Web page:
The Congressional Budget Office estimated today that the FCC’s incentive auction may net between $10 billion and $40 billion, “with an expected value of $25 billion,” with most of that going to the U.S. Treasury. The amount appears to be what CBO generally expects the Treasury to get after broadcasters are compensated, according to budget experts.
The figures were included in a letter from CBO Director Keith Hill to Sen. Dean Heller (R., Nev.), a member of the Senate Commerce, Science, and Transportation Committee who posed questions to CBO about FCC auction revenues.
CBO noted that the AWS (advanced wireless services)-3 auction generated “net receipts” of $41.3 billion. The spectrum sold in that auction was in higher bands with less favorable propagation characteristics. But some carriers and others have noted that the incentive auction is more complicated, and some say the FCC’s plan to set aside spectrum for providers with fewer frequencies below 1 gigahertz could depress bidding. Some also say that revenue totals from the AWS-3 sale were inflated due to bidding arrangements that Dish Network Corp. had with two small companies.
Some parties project that the incentive auction will see higher revenues than the AWS-3 sale. For example, Preston Padden, executive director of the Expanding Opportunities for Broadcasters Coalition, noted today that SNL Kagan expects auction revenues of $60-$80 billion, while auction expert Peter Cramton has estimated revenues of at least $84 billion.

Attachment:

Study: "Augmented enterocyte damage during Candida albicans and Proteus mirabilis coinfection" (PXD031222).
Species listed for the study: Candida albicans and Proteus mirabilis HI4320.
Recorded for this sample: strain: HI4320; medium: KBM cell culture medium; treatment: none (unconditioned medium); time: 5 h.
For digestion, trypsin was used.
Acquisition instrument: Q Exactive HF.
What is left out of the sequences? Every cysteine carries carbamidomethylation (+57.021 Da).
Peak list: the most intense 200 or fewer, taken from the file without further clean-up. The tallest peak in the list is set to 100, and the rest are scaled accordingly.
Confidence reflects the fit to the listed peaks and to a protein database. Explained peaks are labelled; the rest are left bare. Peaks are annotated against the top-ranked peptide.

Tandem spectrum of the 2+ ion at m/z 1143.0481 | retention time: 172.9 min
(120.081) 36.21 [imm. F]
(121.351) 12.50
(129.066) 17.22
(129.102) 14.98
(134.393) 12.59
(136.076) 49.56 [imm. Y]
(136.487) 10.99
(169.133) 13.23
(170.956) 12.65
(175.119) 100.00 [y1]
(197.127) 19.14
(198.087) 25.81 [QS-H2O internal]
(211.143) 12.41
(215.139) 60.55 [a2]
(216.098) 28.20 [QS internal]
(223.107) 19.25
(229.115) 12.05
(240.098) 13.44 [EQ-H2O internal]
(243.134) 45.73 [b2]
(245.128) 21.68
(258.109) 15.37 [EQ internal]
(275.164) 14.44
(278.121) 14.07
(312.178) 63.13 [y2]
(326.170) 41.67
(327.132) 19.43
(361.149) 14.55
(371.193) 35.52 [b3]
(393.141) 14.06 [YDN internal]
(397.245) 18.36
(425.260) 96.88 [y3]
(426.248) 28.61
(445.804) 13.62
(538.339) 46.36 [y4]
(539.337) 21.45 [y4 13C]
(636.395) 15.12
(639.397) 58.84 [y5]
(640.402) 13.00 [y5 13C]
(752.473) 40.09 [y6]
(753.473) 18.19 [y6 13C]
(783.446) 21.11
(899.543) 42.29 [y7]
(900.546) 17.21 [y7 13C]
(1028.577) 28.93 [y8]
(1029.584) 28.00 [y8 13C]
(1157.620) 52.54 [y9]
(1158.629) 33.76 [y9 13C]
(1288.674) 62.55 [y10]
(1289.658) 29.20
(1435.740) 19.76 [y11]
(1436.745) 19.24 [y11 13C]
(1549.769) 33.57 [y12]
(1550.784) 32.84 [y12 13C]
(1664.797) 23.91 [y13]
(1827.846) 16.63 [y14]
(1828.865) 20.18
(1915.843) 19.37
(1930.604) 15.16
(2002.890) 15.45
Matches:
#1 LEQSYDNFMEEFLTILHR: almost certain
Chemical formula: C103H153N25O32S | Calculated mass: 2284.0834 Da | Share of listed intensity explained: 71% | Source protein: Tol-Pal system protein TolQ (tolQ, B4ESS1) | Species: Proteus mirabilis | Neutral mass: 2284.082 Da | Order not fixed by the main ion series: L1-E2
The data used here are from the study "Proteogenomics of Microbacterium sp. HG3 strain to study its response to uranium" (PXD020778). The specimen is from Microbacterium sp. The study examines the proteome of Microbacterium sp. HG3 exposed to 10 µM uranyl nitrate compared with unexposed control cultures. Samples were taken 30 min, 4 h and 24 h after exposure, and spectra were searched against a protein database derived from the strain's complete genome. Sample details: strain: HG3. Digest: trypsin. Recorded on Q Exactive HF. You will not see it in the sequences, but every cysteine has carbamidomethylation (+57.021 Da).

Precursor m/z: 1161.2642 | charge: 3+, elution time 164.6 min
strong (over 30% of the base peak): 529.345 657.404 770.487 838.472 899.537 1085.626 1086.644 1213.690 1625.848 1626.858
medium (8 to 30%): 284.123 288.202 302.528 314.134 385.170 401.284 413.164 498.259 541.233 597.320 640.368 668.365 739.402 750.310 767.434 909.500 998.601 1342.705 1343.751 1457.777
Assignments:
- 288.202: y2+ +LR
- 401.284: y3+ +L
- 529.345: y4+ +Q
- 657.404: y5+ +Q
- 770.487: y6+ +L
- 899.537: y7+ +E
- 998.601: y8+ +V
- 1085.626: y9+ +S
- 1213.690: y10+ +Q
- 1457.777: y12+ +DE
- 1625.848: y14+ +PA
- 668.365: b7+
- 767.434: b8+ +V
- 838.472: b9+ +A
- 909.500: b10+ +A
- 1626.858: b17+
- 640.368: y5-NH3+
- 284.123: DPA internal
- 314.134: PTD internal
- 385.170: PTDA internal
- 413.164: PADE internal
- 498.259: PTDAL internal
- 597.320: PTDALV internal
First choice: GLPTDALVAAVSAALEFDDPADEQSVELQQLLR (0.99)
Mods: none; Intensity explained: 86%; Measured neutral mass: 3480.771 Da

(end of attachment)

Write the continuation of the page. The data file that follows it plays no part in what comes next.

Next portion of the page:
“Nothing in the CBO letter is a surprise to those of us who follow budgets and scorekeeping. CBO has been consistent in both its scoring practices and its forecast for net incentive auction receipts since the Middle Class Tax Relief Act was adopted in February 2012,” said David Taylor of Capitol Solutions, a government relations firm.
The National Association of Broadcasters had no comment on CBO’s estimate, nor did the FCC.
The record AWS-3 auction revenues have prompted some broadcasters to take a closer look at participating in the incentive auction, according to industry officials.
– Paul Kirby, email@example.com